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The right communications during transmission line construction

Fingrid is asking land owners and residents living near transmission lines to provide feedback as the basis for developing communications, also using new tools. E-mail, Facebook and SMS messages have been tested for land owner communications in the Vanaja–Tikinmaa construction project. An informative tower erection display attracted a large audience in Hämeenlinna.

This year Fingrid has tested new communications tools when communicating about the Vanaja–Tikinmaa transmission line worksite. This project involves the renewal of an old line running from Hämeenlinna to Valkeakoski. The transmission line and towers are rarely renewed, and in this case the oldest towers date back to the 1930s. The project will be completed by next autumn.

In August, Fingrid organised a tower erection display for Hämeenlinna residents, during which the persons responsible for the project shared information about the company and progress of the work. At the same time, they gained valuable information about how construction has progressed in the eyes of the residents. The goal of the display was to give the audience a chance to watch a transmission line tower being erected, share information and also increase recognition of Fingrid. For example, the role of the transmission system operator in relation to the distribution network company is unclear to many electricity consumers.

“About 100 people watched the tower being raised in the Katinen district of Hämeenlinna. The tower is in the middle of a residential area, so people were already very interested in it. We invited residents in the area to watch the erection and we served pea soup and coffee. We told them who we are and what we do. The worksite manager explained the entire process of erecting the tower. We received a lot of positive feedback both during and after the event concerning the display and the progress of the project. People were most interested in the project schedule and technical features of the tower,” explains Project Manager Tuomas Maasalo. Feedback received through different channels is always reviewed and the company reacts whenever possible. “Concrete feedback received in good time is most beneficial, regardless of whether it concerns technical matters, schedules or anything else. We go through the feedback in project meetings and take it into consideration at the worksite as best we can,” assures Maasalo.

Electronic communications methods to describe the project situation

When a transmission line is completed, Fingrid sends land owners a feedback survey about project flow. These surveys have revealed that people would like to receive information on the progress of construction by e-mail or SMS message. During the Vanaja–Tikinmaa project, land owners were given the choice of receiving such messages and following its progress in Facebook.

“Every Fingrid construction project has its own website. For example, the website contains contact information for the responsible persons from the contractor and Fingrid. People can also send e-mail to the project manager – which is me in this case. We go through feedback and develop our operations continuously,” states Maasalo.

The construction project has its own open Facebook group called “vanajatikinmaa”, where information about progress of the project is provided. Pia Ojala from Fingrid communications, who coordinates project communications, considers the interactive nature of Facebook to be its best feature.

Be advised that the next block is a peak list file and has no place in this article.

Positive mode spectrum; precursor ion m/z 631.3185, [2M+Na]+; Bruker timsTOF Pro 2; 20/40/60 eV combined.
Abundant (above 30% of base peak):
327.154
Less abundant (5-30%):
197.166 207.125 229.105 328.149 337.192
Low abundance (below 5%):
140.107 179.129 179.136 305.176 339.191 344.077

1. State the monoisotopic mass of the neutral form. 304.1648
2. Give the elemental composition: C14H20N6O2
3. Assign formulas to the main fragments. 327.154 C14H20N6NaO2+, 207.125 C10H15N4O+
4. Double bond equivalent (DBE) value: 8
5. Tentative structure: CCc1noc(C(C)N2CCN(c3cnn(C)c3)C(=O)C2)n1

“Facebook provides a way to see how the worksite is progressing and where people are working. We also hope that readers will comment on our messages in Facebook and ask about anything that they are curious about. It would be great if the project inspired discussion.

In Facebook, the goal is to forecast the situation and provide up-to-date information in words and images. E-mail, SMS messages and Facebook are all conveniently available to people and the information reaches them during the day. We try to make our communications very approachable and understandable, and we also want to hear about problems as soon as possible,” emphasises Ojala.

The Fingrid website has a map service where people can search for a specific construction project route on the map. Anyone who is interested can use the service to send feedback and mark the exact place on the map where they want to focus attention.

Old communications tools will be retained

Public events like the tower erection will certainly be held in the future as well.
“Talking with people makes it easier for us to build in their neighbourhoods. We want to give the project a face and answer questions. For example, not many people know that Fingrid is a completely Finnish company. At the same time, we make Fingrid familiar and we hear how we can improve our operations,” states Ojala.

Along with electronic messages, Fingrid will continue to send letters and hold information sessions.
“Prior to starting construction work, the expropriation committee holds an initial meeting where Fingrid representatives also talk about the project entity. One of Fingrid’s important communications tools is a letter to land owners, which is sent after the contractor has been selected and work has started at the worksite. The “Mailleni tulee voimajohto” (A transmission line is being built on my land) brochure explains when and in which matters a land owner should be active. We conduct a feedback survey after the completion of every project,” says Ojala. •